Operations know the machines by the ID number, as do the designer/operator, so there’s little confusion.
Using LB, you have full control of the memory contents of the controller through the ‘file list’ panel. Select the machine using the device drop-down, load the file list, manage it.
Jobs are created and saved using either the job number or product code/revision that is matched in the operator’s worksheet. Those can be loaded and transmitted to the controller ready for work, and the operator has only to select the file corresponding to the job number on his worksheet.
But to answer your question emphatically - no, the USB storage is not exposed by the controller. That’s why you need to copy it from the USB stick to the controller.
The 99 job limit is due to the way the file system that defines the jobs is stored internally - there are only 2 digits as a designator in the controller firmware - but you can overrun the file storage limit before you hit 99 jobs, if the files are complex.
Thanks, the ethernet option seems like the way to go with a central computer. We did try that in the past when we had only 2 machines and you have no idea how many times jobs were started on the wrong machine etc… I’ll have to figure out of a good way to organize everything, thanks for the input!
BIG numbers in vinyl on the side of the machines. A BIG table of machines in the eye line of the operator.
Referring to the machine by number only (not The Big One or The Trotec or The Red One) and using that numbering system in your documentation for operations is the key.
You have no idea how much money has been lost in Chinese semiconductor factories getting this stuff right
I most recently worked in a brand-new, state-of-the-art car factory. The British architects used a matrix method of numbering - using the building construction elements - pillars - as the basis (this is very common in large open areas like warehouses, factories, hangars). The Japanese robotic/electrical engineers that came and outfitted the factory used a different numbering system, because they did their design on spec before the construction of the buildings and won the contract, and rather than change their design, they just shoehorned it in.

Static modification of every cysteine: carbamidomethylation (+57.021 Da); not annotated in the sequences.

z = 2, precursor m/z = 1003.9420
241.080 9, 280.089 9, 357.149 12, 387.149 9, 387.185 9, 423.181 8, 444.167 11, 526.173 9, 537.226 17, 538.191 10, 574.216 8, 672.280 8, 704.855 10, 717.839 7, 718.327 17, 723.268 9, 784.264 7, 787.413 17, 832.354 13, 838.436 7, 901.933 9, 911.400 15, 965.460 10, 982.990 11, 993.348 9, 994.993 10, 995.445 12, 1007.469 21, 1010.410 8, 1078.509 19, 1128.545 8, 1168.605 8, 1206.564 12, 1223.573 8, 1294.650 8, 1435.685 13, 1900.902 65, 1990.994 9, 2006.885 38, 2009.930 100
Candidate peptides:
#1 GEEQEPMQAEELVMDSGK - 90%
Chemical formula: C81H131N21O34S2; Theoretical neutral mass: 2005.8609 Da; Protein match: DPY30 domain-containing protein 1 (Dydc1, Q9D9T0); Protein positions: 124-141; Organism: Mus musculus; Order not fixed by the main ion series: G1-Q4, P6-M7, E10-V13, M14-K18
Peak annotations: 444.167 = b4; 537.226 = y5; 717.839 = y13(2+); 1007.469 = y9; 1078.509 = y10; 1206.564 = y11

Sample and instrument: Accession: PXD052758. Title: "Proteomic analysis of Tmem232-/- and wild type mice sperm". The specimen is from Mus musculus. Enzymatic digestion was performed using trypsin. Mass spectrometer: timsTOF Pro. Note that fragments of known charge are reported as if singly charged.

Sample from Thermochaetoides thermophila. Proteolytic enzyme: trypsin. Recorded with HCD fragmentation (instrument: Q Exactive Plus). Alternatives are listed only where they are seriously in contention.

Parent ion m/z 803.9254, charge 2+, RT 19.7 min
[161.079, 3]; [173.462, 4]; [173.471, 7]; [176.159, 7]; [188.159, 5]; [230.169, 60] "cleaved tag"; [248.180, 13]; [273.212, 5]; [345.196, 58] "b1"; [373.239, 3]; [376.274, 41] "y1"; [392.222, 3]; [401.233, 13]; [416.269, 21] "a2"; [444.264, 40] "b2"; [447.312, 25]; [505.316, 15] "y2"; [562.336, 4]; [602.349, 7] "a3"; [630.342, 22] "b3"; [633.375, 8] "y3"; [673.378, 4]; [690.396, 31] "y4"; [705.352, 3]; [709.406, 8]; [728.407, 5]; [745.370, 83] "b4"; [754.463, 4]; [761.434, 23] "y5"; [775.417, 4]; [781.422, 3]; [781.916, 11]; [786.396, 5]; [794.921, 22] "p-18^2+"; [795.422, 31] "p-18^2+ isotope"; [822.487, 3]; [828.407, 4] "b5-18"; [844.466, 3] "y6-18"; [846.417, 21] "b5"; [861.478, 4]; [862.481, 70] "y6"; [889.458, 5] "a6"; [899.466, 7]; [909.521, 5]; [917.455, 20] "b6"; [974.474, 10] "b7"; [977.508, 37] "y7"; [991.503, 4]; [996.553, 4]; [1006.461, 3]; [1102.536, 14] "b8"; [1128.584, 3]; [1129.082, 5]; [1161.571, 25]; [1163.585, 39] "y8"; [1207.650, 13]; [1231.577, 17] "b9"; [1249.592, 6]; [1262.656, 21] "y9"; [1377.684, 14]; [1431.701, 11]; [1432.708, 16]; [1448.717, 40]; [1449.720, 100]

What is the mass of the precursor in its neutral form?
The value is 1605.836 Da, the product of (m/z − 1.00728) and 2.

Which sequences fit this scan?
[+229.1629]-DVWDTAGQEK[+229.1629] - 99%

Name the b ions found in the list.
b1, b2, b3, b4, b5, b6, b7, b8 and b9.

The company I was hired by used a third numbering system, because the Czech data engineers laying the 300km of fibre-optic cable, putting in the data cabinets and the ‘street furniture’ (big outdoor cabinets like the phone company use on the street) didn’t have factory matrix numbers when outside the building - they have some incredible tech that allows a car to self-drive itself to a park, then load itself on a train according to orders. A distribiutor in Poland orders ten cars for stock and fifty custom builds. The train arrives at the siding and the doors on the wagon opens. The stock units start themselves, and make their way from carpark B to the train, load themselves and turn off. The custom ones are JIT (Just In Time) and should arrive fresh from final QC just as the other ones are loaded, make their way to the train and load up. The train is hooked back up to a loco and heads off to Poland. All that requires cables laid in the tarmac, controllers, cameras, etc. and they used the numbering system of the controlling software.
As you can imagine, it’s a bit of a nightmare trying to find a particular component the system tells you is giving a fault. ‘Walking the wire’ was a 13km circuit. Going the wrong direction because the wrong suffix was attached to the problem log could mean half a day of not loading cars onto transports.
Get it right, at the beginning, by getting every stakeholder’s buy-in, is my recommendation.
That the car industry makes this same decision time after time is due to the very siloed nature of the car industry - everything is devolved, everything is lowest-cost, everything is run by accountants who don’t understand anything about car plants.
As part of what we do, we teach teachers and educators how to teach kids the STEM, STEAM subjects. The other part of my life is spent in the institute os Mechaanics in the Bulgarian Academy of Science. The two environments could not be different
With the kids and the teachers we are driving the idea that the whole teaam contributes, the designer and the ‘sap’ ( practitioner ) we can join together , for the good of all the theoretical, the practical and the fantacies that make something special, but, yes theres always a but…we need communication and a mind set that reduces the ego in the process and develops the ’ whats next’ where can we take this, continuous improvement attitude without people getting all emotional about their baby changing as the project moves on.
Yes there needs to be a cut off, to get things on the road, BUT remember and record the possibilities, keep the process alive, and lets see this thing grow.